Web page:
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Discontinued Tatra brand+10
President of NesseldorferCredit photo – wikipedia
Comes from a factory of horse-drawn vehicles created around 1850 by a certain Ignaz Schustala, the one still called Nesseldorfer at the end of the 19th century, due to the company’s origins in Moravia, Nesseldorf, its first real car was released in 1897. “Präsident”, equipped with a 2.7-liter Benz two-cylinder engine, reached 82 km / h – incredible speed then – during a test drive by the boss, Baron Theodor Von Liebig. It signs the Tatras brand until World War II: elegant, efficient and innovative cars.
After the Great War, Czechoslovakia was born on the ruins of the Austro-Hungarian Empire. Located in the western region of Moravia, Nesseldorf becomes the Tatra, with reference to the mountain range that today lies between Poland and Slovakia. In this powerful new state, created in part to stem Germanic expansionism in the southeast, the automotive industry is experiencing tremendous expansion: along with Skoda, Jawa, Praga and Aero, the Tatra will stand out with models out of the ordinary.
Discontinued Tatra brand+10
Type U and its revolutionary brakesCredit photo – Wikipedia
Tatra can count on a talented engineer born in Austria, Hans Ledwinka. The man whom the German press before the war designated as the greatest automotive engineer of his time, brought important innovations. Type U from 1915, for example, is the first car in the world to receive 4-wheel brakes. After a disagreement, he traveled to work in Steyr, where he crossed paths with another ingenious engineer of the same nationality as him, a certain Ferdinand Porsche. The two men become friends and their paths will soon cross. Ledwinka returned to the Tatra in 1921 and worked on the Model 11, which inaugurated another major technical innovation: the central tubular frame.
In the 1930s, Tatra also benefited from the knowledge of Ledwinka’s son, the German designer Erich Üblerlacker and especially Paul Jaray. This Hungarian-born engineer first made a name for himself in the aerodynamic design of Zeppelin airships before working for several car companies. A pioneer in automotive aerodynamics, Jaray produced revolutionary prototypes in the 1920s, but manufacturers remained wary of his non-conforming creations. He established himself on his own in Germany, but due to his Jewish origins, he fled the kingdom in 1933 and returned to Czechoslovakia.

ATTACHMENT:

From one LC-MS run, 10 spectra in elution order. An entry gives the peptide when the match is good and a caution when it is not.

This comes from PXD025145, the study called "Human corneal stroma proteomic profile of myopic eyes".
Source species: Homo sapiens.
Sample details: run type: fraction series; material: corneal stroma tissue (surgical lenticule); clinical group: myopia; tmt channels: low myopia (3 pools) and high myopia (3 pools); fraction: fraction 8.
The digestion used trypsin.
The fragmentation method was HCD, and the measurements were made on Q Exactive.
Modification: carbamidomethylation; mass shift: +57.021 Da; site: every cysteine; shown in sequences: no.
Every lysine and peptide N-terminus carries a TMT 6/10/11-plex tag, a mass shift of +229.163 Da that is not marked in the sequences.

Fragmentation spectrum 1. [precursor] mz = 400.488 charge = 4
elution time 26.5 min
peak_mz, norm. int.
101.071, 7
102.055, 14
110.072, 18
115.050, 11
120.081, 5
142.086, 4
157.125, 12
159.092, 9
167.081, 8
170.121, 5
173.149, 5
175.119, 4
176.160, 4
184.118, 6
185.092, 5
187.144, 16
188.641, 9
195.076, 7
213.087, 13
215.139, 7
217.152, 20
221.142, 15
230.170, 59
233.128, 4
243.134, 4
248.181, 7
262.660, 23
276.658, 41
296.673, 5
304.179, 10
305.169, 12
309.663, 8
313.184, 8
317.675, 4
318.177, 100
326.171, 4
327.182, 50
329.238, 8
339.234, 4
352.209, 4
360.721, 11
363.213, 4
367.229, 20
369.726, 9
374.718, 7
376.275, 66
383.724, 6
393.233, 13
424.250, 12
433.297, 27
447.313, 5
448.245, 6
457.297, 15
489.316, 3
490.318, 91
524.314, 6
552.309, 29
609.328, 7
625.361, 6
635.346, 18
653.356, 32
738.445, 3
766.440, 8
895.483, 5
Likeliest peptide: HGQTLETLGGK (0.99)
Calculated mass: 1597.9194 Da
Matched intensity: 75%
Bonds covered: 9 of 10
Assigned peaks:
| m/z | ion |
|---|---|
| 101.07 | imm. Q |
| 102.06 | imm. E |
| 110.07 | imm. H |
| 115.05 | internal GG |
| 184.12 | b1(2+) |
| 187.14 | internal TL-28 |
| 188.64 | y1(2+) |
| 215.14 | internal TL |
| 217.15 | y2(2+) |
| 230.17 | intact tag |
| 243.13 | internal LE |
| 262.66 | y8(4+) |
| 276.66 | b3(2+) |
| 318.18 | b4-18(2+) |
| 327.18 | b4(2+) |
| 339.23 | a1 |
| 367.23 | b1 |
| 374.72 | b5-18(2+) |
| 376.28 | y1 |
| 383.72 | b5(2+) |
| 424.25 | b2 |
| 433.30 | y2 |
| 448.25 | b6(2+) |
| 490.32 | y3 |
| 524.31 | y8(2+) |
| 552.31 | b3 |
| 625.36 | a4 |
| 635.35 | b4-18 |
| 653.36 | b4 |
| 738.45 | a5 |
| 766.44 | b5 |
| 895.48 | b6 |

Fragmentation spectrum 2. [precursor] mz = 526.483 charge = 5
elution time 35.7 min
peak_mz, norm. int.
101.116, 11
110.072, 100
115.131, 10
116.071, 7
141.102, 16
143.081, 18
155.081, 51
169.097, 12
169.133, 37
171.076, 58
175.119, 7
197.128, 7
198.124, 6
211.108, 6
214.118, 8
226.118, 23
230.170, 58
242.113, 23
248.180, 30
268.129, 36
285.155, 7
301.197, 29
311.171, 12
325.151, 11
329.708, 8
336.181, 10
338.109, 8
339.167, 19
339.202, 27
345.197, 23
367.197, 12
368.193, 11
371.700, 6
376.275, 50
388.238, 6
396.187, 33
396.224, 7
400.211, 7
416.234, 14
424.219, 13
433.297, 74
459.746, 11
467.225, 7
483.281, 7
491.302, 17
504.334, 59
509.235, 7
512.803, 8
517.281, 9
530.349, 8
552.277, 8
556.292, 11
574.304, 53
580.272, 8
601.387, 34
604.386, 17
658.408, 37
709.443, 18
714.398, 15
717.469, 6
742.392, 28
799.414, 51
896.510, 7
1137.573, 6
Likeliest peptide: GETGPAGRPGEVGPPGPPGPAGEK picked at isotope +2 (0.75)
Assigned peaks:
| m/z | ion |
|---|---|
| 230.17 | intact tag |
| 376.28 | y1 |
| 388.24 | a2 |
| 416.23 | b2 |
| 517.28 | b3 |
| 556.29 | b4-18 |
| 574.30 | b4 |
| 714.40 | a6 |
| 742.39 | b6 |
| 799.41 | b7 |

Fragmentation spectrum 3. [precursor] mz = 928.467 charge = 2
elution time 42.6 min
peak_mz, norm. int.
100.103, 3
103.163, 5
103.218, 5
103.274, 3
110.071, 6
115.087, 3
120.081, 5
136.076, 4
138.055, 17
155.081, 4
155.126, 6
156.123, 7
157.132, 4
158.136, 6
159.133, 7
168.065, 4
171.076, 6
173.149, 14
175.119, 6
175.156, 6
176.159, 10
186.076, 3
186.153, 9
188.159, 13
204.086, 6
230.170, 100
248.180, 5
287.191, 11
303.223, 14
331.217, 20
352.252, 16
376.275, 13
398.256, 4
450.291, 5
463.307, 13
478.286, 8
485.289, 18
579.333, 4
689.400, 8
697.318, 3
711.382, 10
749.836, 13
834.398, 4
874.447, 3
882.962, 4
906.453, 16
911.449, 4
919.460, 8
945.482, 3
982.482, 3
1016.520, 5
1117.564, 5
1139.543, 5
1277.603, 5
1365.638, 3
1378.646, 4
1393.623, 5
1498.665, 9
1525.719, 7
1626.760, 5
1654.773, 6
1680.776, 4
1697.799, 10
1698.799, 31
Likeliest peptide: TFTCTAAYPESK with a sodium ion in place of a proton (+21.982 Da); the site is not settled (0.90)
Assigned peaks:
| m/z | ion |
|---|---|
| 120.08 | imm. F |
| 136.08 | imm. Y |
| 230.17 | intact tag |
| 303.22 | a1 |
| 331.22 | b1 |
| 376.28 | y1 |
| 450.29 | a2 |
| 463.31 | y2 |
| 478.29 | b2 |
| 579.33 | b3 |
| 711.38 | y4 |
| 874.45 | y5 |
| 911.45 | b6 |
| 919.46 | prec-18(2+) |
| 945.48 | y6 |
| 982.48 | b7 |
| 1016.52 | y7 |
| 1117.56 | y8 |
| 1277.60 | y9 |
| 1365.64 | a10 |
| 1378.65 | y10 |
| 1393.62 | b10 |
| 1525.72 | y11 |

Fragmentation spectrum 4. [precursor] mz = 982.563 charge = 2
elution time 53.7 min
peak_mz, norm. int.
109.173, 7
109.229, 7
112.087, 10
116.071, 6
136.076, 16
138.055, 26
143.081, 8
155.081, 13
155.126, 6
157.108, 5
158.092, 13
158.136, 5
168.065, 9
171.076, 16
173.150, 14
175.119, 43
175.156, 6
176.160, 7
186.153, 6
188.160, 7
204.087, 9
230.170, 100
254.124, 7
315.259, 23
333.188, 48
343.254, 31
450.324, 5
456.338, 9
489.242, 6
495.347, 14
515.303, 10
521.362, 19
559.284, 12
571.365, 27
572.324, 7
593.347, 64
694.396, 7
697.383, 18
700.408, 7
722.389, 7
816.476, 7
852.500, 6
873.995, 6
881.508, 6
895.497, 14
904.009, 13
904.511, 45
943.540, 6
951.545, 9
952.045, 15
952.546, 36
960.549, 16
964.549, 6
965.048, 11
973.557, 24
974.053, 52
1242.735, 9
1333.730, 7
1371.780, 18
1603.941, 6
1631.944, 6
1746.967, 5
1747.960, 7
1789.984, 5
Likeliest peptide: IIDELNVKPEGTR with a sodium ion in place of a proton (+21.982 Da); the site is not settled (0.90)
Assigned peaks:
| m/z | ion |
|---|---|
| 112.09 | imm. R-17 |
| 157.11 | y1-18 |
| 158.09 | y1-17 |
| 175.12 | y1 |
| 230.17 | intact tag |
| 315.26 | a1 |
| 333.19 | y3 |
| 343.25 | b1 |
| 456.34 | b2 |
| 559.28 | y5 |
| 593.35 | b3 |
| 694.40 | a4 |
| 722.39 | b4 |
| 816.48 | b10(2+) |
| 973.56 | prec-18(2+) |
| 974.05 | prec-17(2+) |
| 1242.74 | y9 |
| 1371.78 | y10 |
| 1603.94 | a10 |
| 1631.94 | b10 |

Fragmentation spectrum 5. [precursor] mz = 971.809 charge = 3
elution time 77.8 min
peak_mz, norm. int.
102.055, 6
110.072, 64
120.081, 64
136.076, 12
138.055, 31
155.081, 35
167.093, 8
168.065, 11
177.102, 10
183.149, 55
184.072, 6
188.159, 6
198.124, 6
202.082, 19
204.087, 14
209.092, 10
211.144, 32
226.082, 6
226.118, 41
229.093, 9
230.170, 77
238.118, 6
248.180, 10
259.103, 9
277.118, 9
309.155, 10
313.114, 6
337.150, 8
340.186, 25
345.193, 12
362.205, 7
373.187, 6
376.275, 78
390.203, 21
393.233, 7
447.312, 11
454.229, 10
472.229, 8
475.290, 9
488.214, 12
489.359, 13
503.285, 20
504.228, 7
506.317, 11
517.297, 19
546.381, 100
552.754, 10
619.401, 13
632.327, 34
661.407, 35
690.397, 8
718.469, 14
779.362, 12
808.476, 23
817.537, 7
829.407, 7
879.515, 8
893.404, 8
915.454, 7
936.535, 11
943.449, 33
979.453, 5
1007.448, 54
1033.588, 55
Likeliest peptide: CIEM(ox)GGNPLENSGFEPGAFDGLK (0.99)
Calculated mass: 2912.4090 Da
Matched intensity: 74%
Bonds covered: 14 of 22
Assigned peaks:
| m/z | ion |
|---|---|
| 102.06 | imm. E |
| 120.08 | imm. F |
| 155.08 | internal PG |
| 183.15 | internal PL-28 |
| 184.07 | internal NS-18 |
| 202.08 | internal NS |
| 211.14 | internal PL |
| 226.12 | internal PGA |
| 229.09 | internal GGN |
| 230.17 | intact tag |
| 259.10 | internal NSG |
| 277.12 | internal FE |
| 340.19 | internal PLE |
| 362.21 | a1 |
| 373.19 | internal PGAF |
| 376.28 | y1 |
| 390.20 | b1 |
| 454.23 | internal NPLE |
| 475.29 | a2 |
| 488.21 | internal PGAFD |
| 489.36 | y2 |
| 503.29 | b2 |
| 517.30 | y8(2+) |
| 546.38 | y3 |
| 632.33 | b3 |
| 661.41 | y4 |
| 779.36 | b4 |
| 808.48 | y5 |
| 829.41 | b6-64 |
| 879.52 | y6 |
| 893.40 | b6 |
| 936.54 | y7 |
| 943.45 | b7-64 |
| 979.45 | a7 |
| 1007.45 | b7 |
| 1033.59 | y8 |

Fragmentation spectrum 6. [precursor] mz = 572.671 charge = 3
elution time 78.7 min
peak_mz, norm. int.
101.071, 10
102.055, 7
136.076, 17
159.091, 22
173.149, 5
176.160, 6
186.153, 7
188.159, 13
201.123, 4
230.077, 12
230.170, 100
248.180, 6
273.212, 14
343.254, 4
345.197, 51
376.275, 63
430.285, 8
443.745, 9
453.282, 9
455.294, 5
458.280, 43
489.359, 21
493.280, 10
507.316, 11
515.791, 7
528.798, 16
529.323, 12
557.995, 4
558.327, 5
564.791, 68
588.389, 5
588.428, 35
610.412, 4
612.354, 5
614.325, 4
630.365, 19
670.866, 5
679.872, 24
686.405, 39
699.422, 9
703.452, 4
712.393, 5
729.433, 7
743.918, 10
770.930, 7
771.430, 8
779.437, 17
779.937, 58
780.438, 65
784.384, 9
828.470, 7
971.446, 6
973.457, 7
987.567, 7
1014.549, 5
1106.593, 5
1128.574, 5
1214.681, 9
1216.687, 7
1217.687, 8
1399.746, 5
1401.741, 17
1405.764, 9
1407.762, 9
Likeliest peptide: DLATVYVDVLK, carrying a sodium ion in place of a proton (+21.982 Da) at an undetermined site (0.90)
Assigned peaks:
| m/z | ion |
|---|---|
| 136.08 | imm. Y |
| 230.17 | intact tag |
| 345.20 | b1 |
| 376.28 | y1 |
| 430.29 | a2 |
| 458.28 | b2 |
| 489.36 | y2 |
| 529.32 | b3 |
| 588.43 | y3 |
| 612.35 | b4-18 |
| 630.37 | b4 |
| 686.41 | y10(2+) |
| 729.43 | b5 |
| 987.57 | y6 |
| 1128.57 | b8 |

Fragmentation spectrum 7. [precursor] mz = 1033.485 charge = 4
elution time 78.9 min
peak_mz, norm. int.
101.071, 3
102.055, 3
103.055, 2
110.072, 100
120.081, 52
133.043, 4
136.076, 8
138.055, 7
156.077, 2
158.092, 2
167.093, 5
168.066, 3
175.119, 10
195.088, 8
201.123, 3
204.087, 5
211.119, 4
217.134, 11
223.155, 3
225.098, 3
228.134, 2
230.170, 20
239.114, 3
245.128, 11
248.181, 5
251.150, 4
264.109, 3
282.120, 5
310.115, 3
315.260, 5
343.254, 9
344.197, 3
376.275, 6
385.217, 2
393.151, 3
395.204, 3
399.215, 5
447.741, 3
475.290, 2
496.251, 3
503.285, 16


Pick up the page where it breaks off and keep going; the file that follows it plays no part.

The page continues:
Tatra and Porsche crossed destinies
Ledwinka and Jaray are collaborating on the V570 prototype, which features a motor- and rear-wheel-drive architecture and a “streamline” -type body that offers the benefit of reducing vibration and offering more interior space to passengers. The V570 was used as the basis for the Tatra T77, which created a sensation in 1934: low, streamlined line with a Cx of 0.21, “shark” type rear wing, tubular chassis, independent suspension, rear V8 engine in air-cooled light alloys, 4 seats and 160 km / h at top speed! The car was first presented in Prague and was the star of the Paris Motor Show. Many personalities bought the limousine, including Edouard Benès, future president of Czechoslovakia. Adolf Hitler himself, who owned a Tatra before coming to power, allegedly told Porsche, “these are cars for my highways.”
British director Maurice Elvey uses one for a science fiction film. Ledwinka immediately develops the T87, lighter than the 77, which surprises with its performance (85 horsepower but 160 km / h v-max) and its low consumption compared to competitors, as well as a smaller model, the T97 powered by a 4 cylinder. These models were launched in 1936
It was at this very moment that Ferdinand Porsche worked tirelessly on the prototypes of Kdf Wagen, a low-cost car wanted by Adolf Hitler to motorize the German people and make them the showcase of his regime. Aware of the work of his Czechoslovakian colleagues and under pressure from the demands of the kingdom, Porsche drew inspiration – which he would later admit – from several Tatra patents to develop the Beetle of the future. His code name “Power through joy” (strength through joy) evokes the “leisure” branch of German Labor Front (Labor Front), the Nazi organization that replaced the unions and put the world of work on a massive propaganda infusion. When the Porsche Kdf-Wagen was officially unveiled in 1938, it had striking similarities to the V570 prototype, the T87 and T97. Proof of this, Hitler orders that Tatra can not exhibit his models at the car show in Berlin in 1939 …